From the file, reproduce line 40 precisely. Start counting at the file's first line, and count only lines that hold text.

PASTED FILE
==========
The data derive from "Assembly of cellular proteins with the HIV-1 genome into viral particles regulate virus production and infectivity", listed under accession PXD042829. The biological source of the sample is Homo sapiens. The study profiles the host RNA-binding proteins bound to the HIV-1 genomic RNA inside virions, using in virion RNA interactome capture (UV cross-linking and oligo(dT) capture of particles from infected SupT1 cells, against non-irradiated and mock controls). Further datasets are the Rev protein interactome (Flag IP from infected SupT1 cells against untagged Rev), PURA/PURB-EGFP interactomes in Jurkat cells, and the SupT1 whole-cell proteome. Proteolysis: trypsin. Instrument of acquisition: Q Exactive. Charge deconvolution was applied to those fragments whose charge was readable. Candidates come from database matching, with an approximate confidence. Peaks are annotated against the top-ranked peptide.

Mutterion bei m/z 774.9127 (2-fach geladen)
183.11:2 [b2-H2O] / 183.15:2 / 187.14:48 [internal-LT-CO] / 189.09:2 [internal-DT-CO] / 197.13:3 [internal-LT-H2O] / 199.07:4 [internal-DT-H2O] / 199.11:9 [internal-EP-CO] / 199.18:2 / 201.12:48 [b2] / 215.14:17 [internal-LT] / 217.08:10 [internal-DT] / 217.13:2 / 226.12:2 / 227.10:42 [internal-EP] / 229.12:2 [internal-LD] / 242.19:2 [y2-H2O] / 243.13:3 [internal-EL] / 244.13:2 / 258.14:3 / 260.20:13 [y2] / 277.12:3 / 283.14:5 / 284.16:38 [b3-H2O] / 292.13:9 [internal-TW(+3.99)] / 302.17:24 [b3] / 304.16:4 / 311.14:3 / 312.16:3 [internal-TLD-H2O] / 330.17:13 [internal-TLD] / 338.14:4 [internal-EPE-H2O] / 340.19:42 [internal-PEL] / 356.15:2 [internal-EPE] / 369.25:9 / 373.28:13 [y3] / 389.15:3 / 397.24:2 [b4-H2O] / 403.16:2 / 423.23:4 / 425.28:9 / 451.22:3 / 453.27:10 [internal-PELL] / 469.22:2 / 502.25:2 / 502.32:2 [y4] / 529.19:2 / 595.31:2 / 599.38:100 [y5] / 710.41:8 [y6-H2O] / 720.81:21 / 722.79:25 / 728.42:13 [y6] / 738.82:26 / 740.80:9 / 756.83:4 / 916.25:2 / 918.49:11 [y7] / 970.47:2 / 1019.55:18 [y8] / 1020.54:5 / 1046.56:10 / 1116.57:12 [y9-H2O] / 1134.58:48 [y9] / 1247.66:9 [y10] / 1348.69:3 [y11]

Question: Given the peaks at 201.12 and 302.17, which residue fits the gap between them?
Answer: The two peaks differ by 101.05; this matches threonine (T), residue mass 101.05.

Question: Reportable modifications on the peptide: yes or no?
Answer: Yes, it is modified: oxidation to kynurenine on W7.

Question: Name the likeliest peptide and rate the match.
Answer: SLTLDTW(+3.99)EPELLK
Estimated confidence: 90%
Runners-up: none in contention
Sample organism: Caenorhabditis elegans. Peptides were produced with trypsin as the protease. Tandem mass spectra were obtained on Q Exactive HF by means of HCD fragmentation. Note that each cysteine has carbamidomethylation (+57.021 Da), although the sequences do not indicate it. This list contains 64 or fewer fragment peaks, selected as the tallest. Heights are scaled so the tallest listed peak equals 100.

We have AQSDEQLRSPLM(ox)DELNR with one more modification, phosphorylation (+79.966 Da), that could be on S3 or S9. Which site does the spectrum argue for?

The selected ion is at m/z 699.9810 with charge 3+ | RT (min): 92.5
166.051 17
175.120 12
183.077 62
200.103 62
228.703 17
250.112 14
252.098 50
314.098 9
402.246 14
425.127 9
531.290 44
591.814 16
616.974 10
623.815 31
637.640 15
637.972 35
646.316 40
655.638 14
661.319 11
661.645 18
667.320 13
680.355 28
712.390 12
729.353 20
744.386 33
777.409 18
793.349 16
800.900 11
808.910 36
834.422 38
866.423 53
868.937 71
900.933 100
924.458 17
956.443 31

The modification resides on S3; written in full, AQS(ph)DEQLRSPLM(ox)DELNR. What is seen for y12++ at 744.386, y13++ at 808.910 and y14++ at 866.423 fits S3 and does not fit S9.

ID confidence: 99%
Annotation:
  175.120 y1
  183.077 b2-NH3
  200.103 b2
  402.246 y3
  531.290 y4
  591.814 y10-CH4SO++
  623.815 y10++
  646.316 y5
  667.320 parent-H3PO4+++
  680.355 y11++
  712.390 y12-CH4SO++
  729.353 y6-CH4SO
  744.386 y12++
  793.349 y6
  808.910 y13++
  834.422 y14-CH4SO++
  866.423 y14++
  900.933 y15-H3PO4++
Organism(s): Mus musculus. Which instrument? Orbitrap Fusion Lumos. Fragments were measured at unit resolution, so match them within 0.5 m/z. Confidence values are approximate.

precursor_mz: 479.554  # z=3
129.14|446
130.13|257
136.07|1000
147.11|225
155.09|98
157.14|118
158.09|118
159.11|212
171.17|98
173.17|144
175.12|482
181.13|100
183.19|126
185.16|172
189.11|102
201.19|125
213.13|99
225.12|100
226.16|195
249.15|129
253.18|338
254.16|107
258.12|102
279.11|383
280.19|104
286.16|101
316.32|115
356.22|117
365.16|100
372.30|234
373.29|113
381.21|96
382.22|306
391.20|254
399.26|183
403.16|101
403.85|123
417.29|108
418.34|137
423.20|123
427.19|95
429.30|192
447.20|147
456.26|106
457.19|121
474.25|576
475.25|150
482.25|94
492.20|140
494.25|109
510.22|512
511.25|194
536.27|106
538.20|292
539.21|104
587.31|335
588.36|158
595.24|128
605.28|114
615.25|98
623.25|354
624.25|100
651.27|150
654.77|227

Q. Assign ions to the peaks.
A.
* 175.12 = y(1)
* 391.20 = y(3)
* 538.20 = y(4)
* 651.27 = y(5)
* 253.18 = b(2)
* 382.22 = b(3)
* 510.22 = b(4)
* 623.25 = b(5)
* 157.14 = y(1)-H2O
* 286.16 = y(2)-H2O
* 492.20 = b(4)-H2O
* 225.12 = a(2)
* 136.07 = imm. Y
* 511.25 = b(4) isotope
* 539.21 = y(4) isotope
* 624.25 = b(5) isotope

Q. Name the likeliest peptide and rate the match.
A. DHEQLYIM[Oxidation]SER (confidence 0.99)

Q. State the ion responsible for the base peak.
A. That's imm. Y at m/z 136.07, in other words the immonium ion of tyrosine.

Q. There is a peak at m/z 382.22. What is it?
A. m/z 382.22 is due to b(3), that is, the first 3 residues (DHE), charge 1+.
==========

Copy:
777.409 18